I used 4 buttons on the bodice section and then 6 buttons on the skirt, evenly spaced so that there’s still a nice ‘split’ at the bottom. I have a ‘thing’ about button opening on skirts where the bottom button is too close to the hem, don’t ask me why, I just don’t find it aesthetically pleasing. For a novel detail I used red and blue thread to sew on the bodice buttons and ivory on the skirt. I also added a small hook and eye at the waist seam to take any strain off the button at this point. 

All that remains is to pop your dress on and pull up the ribbons to your desired amount and tie in a bow, trim the ends into neat Vs to stop them fraying. Once you’ve adjusted the gathers to your liking then pin and stitch in a few places as per the instructions to hold them in place evenly.  

I used green Grosgrain ribbon as a contrast to the otherwise nautical colours of my Regatta dress.

I just need to find a nice wide belt to finish it off I think although it works perfectly well without. My Regatta dress has already had two wears since I finished it and it’s quirky details make it stand out. It isn’t an ultra-quick make compared to some styles but it’s worth the effort and makes a charming and feminine summer dress. It would even work in more ’special’ type fabrics too, like panne velvet, Chantilly lace or crepe de chine for an evening or party dress.

Once again it’s been an interesting process to help test a pattern and Alice & Co were quick to respond to queries. Another reason I was keen to assist is because as a brand they are very supportive of the Sew Over 50 cause by reposting images shared by older makers using their patterns, and have generously provided prizes in our previous challenges.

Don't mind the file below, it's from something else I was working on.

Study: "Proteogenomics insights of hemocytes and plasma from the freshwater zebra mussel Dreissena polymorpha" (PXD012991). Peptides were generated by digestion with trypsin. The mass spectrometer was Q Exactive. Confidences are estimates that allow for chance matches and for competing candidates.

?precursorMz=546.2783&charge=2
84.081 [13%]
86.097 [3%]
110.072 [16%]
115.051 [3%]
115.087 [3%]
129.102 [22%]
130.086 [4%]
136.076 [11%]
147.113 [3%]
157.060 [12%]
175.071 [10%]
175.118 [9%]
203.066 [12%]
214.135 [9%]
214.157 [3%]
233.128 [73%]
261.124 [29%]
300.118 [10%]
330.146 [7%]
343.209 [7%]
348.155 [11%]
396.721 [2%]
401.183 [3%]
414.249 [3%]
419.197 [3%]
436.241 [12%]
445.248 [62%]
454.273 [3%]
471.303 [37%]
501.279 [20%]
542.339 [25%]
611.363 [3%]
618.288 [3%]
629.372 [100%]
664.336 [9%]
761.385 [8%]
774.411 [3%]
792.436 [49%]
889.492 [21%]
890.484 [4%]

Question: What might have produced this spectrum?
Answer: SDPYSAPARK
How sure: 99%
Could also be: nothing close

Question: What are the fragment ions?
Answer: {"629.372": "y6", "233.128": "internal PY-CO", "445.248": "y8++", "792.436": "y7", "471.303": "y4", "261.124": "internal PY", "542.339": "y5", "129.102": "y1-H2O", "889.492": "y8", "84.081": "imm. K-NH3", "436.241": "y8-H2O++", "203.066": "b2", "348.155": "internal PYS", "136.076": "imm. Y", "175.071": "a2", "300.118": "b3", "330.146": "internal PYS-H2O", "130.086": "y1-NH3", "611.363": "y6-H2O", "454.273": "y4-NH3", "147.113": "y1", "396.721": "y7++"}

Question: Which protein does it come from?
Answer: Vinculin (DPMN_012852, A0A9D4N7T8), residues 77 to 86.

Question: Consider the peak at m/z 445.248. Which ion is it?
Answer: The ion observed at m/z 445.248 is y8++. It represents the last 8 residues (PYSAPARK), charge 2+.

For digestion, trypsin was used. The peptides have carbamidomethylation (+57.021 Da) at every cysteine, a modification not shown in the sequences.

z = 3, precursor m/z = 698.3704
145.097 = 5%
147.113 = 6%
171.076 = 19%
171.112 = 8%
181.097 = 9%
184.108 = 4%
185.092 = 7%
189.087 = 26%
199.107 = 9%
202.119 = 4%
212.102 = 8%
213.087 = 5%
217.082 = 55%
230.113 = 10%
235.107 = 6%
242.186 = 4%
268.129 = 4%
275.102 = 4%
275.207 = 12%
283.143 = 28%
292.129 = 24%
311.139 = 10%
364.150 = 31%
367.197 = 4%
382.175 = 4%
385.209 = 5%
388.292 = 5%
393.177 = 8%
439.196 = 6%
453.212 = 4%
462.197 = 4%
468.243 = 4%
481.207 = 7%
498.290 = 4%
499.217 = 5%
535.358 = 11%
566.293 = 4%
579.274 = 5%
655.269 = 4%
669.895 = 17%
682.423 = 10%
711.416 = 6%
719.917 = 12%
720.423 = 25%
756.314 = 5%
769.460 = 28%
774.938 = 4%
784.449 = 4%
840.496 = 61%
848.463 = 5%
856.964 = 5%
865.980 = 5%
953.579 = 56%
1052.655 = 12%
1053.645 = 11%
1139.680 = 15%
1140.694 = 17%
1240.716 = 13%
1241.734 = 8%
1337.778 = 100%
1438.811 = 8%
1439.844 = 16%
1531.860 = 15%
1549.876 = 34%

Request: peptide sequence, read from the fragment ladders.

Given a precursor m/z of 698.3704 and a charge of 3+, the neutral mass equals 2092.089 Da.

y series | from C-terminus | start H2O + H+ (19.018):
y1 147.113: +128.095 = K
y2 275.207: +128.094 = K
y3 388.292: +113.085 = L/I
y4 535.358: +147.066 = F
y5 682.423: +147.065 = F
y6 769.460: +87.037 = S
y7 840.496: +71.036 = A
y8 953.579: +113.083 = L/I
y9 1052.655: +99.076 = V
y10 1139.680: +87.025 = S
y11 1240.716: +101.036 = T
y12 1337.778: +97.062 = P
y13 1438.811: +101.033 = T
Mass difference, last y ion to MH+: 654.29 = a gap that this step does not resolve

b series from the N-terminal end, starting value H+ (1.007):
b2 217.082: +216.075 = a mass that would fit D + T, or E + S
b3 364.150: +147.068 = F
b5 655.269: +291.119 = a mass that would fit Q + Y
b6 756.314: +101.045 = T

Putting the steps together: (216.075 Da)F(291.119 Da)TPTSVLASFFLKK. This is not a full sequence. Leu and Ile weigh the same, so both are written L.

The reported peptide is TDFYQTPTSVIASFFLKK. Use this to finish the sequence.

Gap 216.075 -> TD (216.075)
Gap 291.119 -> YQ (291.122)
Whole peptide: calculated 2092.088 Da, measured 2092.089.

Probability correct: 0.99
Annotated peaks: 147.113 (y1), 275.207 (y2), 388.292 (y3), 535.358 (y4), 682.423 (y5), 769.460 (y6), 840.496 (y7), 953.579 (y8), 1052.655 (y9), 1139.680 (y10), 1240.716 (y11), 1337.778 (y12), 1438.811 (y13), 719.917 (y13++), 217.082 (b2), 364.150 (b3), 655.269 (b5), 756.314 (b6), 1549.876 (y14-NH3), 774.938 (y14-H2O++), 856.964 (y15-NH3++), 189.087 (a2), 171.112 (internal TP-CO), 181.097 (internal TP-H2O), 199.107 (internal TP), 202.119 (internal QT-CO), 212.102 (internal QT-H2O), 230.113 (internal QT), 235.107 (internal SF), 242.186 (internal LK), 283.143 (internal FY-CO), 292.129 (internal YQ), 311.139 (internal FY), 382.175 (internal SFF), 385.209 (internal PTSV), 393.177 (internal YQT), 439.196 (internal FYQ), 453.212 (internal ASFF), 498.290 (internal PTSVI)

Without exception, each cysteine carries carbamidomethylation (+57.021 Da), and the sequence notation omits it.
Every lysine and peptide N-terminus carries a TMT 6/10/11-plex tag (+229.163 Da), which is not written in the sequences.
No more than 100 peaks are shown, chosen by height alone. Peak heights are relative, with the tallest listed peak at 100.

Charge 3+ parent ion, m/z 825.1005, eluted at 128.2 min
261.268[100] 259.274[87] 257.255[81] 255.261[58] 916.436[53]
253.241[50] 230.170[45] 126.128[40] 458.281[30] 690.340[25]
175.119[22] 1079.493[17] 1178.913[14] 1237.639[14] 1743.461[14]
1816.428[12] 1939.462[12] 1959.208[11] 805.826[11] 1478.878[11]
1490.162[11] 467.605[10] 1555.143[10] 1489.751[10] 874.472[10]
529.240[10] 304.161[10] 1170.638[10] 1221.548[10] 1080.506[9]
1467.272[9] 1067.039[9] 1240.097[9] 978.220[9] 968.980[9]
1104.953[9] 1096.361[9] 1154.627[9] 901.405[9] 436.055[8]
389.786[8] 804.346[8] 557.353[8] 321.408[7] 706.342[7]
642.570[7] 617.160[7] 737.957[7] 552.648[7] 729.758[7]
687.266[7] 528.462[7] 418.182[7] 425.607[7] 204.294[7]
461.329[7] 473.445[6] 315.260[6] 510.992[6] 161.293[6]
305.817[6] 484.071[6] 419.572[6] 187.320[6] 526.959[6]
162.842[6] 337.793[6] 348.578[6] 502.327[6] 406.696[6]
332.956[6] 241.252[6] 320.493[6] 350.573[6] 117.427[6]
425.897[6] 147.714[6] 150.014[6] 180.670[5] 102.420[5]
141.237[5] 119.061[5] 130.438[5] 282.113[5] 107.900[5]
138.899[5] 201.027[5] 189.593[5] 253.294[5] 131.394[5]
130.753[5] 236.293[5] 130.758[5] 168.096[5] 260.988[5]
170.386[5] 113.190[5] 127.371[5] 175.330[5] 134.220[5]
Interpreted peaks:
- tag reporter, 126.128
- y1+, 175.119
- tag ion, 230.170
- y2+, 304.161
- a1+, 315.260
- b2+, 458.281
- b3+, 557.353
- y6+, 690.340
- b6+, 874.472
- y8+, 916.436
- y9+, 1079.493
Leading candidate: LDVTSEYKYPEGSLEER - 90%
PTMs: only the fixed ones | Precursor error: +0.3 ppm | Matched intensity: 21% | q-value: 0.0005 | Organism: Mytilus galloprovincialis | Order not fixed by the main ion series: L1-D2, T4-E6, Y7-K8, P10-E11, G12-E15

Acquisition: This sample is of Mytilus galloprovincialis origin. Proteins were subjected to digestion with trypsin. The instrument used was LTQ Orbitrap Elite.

So while the sun is out here in the UK this could be a nice addition to your summer/holiday wardrobe.

Until next time,

Happy sewing

Sue

making the Utility dress by Simple Sew Patterns.

My latest Simple Sew blog make is the fairly recently released Utility Dress, an easy-fitting style with elasticated back waist, drawstring front waist and kimono-shape sleeves. I would say that it’s suitable for softer woven fabrics like chambray, cotton lawn, washed linen or fluid viscose-types, or soft woollens for winter. Having said all of that I chose to make mine in a medium-weight jersey in a tan/black dogtooth check design from Doughty’s Online fabric store. It still works well but you just need to take care not to accidentally stretch some areas such as the neckline in particular and the shoulders. Because of the busy design on this fabric I left out the CF seam and cut the front on a fold instead, thus avoiding any difficult pattern matching down the seam.